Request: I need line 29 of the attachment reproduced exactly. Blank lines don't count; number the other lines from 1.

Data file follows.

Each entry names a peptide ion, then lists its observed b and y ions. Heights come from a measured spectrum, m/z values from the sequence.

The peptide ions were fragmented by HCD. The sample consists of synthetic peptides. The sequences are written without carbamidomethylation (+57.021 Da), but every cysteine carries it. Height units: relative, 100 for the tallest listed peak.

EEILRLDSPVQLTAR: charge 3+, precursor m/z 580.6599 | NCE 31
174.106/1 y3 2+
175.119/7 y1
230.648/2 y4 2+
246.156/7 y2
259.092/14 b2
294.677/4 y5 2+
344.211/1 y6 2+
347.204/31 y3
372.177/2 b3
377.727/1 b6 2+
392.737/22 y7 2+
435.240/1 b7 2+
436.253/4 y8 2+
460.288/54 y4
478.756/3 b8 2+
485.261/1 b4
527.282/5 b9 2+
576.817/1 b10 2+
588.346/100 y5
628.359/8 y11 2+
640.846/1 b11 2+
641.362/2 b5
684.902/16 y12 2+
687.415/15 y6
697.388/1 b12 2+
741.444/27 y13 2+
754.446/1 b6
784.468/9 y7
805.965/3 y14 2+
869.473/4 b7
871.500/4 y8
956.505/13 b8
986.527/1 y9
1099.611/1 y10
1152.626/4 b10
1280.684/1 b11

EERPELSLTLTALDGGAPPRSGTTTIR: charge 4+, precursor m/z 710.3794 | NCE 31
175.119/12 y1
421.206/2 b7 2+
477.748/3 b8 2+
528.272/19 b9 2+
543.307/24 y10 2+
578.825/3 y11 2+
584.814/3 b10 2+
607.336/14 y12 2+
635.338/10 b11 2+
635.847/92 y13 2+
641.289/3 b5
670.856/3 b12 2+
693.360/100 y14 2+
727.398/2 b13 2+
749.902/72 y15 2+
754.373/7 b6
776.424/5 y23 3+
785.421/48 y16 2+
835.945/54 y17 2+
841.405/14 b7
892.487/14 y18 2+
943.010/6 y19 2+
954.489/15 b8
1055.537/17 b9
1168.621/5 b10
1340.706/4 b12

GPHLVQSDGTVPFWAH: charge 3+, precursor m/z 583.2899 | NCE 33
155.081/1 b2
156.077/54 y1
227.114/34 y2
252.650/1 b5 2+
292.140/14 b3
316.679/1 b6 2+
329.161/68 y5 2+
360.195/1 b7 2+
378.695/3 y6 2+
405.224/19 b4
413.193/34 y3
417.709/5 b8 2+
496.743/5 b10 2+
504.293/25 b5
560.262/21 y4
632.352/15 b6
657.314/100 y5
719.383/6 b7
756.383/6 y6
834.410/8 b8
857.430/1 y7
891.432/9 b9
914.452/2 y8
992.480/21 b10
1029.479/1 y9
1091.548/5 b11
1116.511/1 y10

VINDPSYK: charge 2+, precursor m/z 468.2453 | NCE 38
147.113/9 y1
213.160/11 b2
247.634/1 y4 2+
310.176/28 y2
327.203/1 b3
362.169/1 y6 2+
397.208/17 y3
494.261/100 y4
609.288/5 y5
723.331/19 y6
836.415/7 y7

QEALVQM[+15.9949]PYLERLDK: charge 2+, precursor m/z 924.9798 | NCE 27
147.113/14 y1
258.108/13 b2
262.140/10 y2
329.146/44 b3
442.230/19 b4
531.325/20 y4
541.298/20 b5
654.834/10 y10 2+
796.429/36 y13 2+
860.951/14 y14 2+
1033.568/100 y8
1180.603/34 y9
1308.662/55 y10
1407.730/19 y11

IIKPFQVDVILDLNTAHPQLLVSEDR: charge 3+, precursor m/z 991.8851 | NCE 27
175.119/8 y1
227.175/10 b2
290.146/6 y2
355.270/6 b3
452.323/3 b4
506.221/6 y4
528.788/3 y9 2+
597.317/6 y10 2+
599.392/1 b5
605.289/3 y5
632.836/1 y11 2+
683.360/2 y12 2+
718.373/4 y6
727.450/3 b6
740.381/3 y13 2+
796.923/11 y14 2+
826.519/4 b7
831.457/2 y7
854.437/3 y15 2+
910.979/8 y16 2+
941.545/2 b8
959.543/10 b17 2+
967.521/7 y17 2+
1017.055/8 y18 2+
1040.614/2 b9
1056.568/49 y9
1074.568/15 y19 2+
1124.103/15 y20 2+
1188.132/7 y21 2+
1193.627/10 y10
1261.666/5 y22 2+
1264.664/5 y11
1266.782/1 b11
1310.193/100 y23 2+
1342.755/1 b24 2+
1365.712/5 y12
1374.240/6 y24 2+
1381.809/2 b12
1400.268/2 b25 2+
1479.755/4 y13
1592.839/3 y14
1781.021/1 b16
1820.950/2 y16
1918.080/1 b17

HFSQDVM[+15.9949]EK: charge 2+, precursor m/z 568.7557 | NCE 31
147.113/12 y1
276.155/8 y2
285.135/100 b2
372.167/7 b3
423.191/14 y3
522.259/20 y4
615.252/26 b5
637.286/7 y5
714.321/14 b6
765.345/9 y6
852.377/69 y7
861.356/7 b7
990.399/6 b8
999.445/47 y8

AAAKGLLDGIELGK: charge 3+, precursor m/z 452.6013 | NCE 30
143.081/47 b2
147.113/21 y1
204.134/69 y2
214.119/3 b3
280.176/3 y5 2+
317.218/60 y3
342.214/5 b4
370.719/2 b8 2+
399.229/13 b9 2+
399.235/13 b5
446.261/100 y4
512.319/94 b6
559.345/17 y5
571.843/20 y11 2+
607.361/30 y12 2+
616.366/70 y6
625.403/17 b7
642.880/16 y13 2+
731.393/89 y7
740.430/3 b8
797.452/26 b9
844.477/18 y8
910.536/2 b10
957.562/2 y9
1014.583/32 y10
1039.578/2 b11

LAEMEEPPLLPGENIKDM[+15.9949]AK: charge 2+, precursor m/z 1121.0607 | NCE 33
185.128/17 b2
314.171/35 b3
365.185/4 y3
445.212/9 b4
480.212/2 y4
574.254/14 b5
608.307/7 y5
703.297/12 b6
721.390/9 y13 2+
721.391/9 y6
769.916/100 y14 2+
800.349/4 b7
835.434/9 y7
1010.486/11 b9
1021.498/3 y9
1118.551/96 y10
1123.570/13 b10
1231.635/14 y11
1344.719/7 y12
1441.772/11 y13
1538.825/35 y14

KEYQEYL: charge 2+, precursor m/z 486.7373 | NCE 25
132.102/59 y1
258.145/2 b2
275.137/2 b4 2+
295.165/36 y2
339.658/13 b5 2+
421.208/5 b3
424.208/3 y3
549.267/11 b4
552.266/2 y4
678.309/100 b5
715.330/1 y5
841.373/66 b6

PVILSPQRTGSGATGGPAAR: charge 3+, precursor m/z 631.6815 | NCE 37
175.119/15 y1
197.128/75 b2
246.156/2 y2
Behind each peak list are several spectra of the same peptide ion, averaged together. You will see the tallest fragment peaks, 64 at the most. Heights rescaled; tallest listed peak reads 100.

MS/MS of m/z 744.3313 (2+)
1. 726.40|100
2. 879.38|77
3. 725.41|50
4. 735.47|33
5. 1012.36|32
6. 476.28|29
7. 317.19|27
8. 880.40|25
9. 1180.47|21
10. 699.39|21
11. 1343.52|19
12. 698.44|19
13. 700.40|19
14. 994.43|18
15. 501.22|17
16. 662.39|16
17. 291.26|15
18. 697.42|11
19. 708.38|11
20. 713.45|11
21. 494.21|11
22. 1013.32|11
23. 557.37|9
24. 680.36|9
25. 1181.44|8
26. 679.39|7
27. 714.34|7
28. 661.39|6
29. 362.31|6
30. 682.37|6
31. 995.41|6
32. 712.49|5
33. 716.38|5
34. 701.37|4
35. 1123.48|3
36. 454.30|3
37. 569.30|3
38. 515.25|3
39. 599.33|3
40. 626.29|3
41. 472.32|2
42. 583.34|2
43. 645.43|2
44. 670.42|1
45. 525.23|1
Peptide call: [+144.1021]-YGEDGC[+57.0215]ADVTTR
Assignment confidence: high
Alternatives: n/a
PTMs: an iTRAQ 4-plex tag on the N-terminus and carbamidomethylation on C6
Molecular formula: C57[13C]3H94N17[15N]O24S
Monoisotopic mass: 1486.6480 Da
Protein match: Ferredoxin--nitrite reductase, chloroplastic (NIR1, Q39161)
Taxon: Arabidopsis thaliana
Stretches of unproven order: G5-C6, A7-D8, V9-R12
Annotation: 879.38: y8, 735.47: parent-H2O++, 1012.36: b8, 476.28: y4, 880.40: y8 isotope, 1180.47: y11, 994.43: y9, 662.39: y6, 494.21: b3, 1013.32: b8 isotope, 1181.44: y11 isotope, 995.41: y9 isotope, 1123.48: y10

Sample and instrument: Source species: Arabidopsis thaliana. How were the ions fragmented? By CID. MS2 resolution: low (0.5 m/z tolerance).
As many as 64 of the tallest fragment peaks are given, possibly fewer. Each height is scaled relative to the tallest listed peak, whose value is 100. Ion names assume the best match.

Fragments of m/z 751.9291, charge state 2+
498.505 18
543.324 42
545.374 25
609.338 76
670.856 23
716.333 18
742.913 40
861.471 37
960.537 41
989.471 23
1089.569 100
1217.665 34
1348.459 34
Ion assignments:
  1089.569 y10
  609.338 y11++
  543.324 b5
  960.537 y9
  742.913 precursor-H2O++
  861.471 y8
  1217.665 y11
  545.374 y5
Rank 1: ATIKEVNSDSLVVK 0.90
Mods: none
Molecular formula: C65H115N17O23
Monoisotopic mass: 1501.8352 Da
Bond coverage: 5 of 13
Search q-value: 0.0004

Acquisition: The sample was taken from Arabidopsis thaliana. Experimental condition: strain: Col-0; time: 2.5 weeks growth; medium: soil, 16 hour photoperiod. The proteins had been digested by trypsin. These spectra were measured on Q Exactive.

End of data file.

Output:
741.444/27 y13 2+